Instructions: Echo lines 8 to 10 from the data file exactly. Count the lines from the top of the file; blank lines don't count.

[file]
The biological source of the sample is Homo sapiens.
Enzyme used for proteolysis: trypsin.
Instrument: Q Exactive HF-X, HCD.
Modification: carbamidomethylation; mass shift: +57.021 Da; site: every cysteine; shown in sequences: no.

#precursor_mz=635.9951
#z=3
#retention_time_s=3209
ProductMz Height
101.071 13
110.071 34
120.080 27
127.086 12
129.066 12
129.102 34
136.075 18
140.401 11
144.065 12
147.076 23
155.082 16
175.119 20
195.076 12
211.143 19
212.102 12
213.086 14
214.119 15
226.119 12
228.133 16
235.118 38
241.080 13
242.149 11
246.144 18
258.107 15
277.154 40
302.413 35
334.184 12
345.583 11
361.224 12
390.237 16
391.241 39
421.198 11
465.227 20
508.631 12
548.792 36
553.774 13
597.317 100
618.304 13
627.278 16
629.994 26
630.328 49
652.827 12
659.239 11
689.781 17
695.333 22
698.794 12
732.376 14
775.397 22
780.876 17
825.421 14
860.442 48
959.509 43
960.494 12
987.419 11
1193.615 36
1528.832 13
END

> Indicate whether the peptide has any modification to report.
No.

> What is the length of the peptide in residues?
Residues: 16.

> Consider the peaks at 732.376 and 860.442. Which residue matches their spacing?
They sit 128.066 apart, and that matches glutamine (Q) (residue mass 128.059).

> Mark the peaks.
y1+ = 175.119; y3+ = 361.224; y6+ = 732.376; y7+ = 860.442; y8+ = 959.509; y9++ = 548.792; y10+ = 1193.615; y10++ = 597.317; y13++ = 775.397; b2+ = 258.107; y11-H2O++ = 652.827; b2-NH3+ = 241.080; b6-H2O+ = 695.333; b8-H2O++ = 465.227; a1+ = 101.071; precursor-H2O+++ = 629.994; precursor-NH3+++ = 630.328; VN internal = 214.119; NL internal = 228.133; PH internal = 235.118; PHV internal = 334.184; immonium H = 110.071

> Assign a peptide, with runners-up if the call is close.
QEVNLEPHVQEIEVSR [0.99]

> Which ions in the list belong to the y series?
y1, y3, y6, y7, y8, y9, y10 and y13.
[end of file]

ProductMz Height
101.071 13
110.071 34